Things like this percolate through your consciousness in funny ways. Six years later, when my then-girlfriend (and now-wife), Maire Anne, bought a VW Bus, and we moved down to Austin in it in 1982, and the engine needed rebuilding, I rebuilt it in the kitchen of our duplex in Austin. Why? Because I’d seen Dave do it (and yes, because it was Texas, it was hot, and that’s where the cold beer was). When we moved back to Boston and I needed to rebuild Bertha’s engine, I tried to do the same thing, but at that point we were living on the third floor of my mother’s house, and the house was already about twenty feet up from street level.
Hell, Dave did it. I actually dragged the components all the way up to the third floor, then realized that this was idiocy because once the crank was laid in the block, I’d never be able to move the thing. So I dragged everything back down and rebuilt the engine in the garage like a normal person. Well, more normal.
When I bought my 1970 Triumph GT6 after high school and was just at the beginning of my 45-year automotive knowledge-accumulation process, Dave saved my bacon several times, including fixing a car-barely-running issue by finding that my distributor cap had been knocked loose, and rolling his eyes at me when he rescued me at 3:00 a.m. on Route 2 when an increasingly loud rumble revealed itself to be the result of loose lug nuts (another quarter mile, and to make the obvious Kenny Rogers song joke, the loose wheel would’ve picked a fine time to leave me).
I saw Dave many times during college, when he would come out to partake of the delights UMass Amherst was famous for in the 1970s. He got busted and served a sentence, getting out just around the time I moved to Austin. I reconnected with him when I returned in 1984. He cleaned up, got married, and went back to school, but in 1990 he was diagnosed with a rare form of cancer that had metastasized to the point of being untreatable. He lived in Watertown, so whenever I could, I’d pick up a couple of subs and go to see him.
We’d talk mostly about cars. The last time I saw Dave, he was on a particular tear against Japanese sports cars. The late ’80s and early ’90s were a great time for Rising Sun cars, as new generations of the Mitsubishi Eclipse/Eagle Talon, Nissan 300ZX, Mazda RX8, and Toyota Supra were hitting the street, all dominated by the remarkable Acura NSX. Roundel magazine used to have its annual staff meeting at IMPA Test Day at Lime Rock or some other track where cars were parked in the paddock for journalists to hop in and run a few laps. So I’d actually driven these cars, and was very impressed with most of them.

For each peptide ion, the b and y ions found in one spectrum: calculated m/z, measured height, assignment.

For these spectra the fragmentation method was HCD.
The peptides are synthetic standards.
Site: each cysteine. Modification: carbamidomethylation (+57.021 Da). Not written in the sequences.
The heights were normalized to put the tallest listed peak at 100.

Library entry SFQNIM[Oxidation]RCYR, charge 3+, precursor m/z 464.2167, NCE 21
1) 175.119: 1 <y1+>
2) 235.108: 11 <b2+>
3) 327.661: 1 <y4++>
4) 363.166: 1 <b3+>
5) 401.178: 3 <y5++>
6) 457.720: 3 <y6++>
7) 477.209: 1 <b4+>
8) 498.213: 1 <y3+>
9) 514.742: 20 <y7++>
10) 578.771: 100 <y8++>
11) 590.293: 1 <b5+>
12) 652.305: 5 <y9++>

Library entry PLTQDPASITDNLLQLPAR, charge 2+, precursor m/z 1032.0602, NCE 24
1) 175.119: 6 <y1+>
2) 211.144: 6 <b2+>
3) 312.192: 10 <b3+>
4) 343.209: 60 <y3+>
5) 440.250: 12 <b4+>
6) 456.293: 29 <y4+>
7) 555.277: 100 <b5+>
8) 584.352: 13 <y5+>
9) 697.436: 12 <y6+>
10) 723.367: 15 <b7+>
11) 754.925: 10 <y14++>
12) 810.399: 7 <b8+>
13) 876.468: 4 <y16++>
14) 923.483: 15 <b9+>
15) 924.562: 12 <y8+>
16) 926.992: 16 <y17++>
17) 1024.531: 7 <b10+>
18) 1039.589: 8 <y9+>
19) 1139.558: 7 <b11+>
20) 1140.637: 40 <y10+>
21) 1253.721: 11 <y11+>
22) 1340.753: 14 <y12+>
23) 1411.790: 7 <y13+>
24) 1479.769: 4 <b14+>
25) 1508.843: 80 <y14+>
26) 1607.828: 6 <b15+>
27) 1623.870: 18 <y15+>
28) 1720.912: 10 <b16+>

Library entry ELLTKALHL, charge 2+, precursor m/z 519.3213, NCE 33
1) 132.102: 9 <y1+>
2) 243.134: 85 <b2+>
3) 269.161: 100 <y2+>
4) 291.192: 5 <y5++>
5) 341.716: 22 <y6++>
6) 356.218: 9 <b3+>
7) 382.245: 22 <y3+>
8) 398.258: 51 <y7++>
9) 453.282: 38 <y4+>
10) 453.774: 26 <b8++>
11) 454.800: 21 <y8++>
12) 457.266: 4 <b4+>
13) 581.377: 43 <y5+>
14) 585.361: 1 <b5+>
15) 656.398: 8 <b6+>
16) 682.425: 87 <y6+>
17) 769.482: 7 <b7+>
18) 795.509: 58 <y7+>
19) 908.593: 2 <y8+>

Dave would have none of it. It was German, Mopar, or nothing.
For some reason, his bile was especially stirred up against the Mitsubishi 3000GT VR-4. There was something about the combination of turbocharging, all-wheel drive, and four-wheel steering that just set him off like sprinkles on a steak. He got so strident in his denunciation of the car that he worked himself into a coughing fit. In a person who was, well, dying, this was tough to see.
When he calmed down, I said, “Dave, it’s just a question of taste. Whatever blows your skirt up, one man’s meat is another man’s poison, and all that.”
He caught his breath and sighed. “Yeah, I guess so,” he said.
Then, as if a light switch had been thrown, he suddenly went Full Dave and uttered the line I’ll remember my entire life: “Except for someone who owns a Guards Red Porsche and puts gold BBS basketweave wheels on it. You cannot tell me that that guy is not a f***in’ a**hole.”
We are nothing without our strongly-held opinions.
Decades later, I happened into a set of gold seventeen-inch BBS RC090s for a price I couldn’t pass up (the ones shown in the cover photo). I considered putting them on my Signal Red E9, but I realized that I could never look at them without thinking that I’d crossed the Dave Line, so I sold them. Every time I look at the gold E30 BBS ‘weaves on Bertha, I think, “The wheels are beat up. The car is beat up. They’re only here for practical reasons. Dave would approve.”
Life is made of memories and stories. When people pass, that’s usually all that’s left of them. Sometimes the stories are good enough that people who never even met the deceased tell them. I challenge you to look at a Guards Red Porsche with gold wheels and not think of my friend Dave. And not to look at the owner and wonder.—Rob Siegel